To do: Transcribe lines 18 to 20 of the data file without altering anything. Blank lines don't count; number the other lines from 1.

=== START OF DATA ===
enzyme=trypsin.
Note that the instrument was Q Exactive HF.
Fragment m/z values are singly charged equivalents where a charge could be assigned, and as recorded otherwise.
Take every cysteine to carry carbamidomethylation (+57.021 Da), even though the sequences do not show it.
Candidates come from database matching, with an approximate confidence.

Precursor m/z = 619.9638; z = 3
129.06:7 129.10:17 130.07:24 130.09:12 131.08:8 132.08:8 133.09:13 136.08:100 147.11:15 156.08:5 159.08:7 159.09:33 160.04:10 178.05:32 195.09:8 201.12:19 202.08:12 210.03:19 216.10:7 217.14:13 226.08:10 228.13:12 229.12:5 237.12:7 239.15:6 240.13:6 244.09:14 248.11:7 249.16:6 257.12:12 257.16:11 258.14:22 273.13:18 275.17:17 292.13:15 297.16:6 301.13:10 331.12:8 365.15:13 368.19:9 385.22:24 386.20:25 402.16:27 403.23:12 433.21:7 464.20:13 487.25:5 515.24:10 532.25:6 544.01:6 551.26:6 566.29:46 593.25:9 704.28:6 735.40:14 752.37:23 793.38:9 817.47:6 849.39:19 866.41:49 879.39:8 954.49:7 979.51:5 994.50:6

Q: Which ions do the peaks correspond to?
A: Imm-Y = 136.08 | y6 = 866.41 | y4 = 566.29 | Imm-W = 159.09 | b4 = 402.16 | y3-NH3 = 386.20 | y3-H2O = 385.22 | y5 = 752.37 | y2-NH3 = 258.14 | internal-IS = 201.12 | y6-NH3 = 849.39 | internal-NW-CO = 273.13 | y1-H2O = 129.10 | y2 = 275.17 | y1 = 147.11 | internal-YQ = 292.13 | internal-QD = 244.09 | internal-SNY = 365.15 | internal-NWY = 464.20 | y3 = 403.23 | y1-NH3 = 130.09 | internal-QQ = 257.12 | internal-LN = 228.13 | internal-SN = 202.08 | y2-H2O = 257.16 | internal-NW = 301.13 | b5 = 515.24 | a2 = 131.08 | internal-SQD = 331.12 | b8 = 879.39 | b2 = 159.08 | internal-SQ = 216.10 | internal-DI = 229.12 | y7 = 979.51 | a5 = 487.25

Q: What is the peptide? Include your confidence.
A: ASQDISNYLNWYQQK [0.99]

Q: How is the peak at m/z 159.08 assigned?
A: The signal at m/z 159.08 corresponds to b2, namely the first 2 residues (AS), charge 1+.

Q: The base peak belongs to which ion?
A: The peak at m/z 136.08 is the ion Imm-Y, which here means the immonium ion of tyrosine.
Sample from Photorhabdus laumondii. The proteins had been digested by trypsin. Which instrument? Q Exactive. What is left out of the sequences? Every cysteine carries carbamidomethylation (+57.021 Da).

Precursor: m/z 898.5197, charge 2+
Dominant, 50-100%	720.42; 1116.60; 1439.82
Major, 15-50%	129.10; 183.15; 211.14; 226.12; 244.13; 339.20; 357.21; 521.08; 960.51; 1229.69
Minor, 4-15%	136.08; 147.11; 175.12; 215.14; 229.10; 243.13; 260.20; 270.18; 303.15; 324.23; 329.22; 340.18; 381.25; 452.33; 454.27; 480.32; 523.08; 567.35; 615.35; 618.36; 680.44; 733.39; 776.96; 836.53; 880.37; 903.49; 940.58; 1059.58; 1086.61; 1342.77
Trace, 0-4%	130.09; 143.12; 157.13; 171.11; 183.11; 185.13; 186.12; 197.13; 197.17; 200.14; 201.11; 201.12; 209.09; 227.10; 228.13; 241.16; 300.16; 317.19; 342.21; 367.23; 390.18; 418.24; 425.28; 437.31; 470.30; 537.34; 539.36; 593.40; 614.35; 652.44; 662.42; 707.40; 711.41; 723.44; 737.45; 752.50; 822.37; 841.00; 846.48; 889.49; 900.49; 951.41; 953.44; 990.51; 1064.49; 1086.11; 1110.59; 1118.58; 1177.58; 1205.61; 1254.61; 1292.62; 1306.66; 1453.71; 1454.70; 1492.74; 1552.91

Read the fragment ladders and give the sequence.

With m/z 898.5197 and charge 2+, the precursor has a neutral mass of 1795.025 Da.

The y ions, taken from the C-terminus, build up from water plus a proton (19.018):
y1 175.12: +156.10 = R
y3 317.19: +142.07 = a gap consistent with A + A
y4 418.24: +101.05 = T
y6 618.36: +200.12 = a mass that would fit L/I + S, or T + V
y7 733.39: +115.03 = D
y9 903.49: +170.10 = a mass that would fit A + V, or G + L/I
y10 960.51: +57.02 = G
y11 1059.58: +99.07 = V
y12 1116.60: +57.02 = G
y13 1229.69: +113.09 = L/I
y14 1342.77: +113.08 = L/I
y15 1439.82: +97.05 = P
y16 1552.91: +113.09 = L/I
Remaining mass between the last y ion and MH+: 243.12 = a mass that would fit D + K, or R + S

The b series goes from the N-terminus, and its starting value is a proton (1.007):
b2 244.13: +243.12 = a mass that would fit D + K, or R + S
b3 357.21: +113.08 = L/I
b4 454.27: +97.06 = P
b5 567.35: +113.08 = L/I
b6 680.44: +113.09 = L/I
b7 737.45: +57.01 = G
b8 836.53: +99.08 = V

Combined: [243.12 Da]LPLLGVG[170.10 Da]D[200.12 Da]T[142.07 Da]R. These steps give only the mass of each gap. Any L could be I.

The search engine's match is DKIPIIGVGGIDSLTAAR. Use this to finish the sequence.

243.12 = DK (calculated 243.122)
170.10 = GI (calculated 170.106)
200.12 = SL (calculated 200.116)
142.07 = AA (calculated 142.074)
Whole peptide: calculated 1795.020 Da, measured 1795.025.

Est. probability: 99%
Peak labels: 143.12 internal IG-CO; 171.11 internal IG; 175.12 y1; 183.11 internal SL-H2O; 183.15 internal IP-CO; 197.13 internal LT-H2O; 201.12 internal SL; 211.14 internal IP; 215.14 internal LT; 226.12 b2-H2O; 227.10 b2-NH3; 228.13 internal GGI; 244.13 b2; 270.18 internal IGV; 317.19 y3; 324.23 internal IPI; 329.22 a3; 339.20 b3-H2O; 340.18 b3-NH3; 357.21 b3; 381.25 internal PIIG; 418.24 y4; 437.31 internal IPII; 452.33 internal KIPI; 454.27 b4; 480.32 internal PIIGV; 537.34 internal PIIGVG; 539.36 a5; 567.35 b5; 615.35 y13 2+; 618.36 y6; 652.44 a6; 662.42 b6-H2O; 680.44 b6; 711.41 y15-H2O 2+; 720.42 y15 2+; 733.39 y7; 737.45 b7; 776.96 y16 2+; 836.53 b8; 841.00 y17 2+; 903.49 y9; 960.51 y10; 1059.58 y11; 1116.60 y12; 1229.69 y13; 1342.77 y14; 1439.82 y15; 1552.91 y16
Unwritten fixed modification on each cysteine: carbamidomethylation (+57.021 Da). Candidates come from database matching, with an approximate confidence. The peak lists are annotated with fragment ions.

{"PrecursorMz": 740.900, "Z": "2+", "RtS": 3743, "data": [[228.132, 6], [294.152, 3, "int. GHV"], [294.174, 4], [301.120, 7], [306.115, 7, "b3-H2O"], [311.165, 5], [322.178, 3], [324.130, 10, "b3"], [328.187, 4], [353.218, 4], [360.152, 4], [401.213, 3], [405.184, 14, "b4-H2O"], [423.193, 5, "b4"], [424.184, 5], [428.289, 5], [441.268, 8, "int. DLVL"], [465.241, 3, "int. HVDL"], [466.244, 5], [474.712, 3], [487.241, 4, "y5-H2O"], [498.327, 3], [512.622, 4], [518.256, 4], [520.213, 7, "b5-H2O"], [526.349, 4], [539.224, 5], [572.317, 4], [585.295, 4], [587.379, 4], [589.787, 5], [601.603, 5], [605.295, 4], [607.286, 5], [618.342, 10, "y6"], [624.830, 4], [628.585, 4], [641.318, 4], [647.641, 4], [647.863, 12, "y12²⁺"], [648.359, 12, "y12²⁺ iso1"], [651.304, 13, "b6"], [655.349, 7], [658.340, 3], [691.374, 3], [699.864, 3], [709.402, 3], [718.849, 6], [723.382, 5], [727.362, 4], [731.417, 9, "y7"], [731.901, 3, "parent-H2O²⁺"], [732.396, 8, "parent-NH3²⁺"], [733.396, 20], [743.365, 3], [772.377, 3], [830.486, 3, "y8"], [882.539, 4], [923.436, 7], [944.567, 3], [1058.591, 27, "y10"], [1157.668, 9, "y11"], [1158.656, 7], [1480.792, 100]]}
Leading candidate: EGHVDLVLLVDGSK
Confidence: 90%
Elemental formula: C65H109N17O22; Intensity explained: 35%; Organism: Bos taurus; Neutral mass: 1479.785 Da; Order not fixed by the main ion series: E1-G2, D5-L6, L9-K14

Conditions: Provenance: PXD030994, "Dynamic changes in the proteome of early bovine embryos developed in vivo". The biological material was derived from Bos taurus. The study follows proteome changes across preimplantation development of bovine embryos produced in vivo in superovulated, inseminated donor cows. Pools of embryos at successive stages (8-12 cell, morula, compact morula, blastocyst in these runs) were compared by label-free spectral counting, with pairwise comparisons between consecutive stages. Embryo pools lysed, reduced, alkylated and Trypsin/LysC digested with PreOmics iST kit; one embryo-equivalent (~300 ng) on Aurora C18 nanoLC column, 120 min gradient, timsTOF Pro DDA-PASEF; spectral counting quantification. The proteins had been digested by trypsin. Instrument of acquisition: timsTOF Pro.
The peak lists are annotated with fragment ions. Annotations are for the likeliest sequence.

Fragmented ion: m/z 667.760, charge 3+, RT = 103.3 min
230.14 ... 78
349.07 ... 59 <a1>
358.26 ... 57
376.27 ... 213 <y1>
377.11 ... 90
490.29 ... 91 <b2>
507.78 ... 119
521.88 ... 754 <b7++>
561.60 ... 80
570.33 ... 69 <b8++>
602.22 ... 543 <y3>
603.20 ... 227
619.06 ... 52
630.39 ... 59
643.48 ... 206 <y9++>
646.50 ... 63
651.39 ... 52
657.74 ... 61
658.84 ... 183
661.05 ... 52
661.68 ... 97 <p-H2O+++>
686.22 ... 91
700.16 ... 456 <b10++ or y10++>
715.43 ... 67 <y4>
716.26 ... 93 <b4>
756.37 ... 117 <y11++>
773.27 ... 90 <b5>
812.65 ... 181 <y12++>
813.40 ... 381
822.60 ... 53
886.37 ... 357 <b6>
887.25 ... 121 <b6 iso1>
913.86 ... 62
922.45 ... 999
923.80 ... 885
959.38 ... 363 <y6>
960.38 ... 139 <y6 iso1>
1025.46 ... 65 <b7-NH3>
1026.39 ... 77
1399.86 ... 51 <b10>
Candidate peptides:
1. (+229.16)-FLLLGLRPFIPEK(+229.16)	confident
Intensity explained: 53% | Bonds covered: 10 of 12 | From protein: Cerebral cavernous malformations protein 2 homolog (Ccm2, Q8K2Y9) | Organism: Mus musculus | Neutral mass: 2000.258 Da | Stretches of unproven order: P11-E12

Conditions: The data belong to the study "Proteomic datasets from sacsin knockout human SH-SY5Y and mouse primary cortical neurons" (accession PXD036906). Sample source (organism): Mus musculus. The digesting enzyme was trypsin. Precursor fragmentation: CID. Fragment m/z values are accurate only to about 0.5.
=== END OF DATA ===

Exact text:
Dominant, 50-100%	720.42; 1116.60; 1439.82
Major, 15-50%	129.10; 183.15; 211.14; 226.12; 244.13; 339.20; 357.21; 521.08; 960.51; 1229.69
Minor, 4-15%	136.08; 147.11; 175.12; 215.14; 229.10; 243.13; 260.20; 270.18; 303.15; 324.23; 329.22; 340.18; 381.25; 452.33; 454.27; 480.32; 523.08; 567.35; 615.35; 618.36; 680.44; 733.39; 776.96; 836.53; 880.37; 903.49; 940.58; 1059.58; 1086.61; 1342.77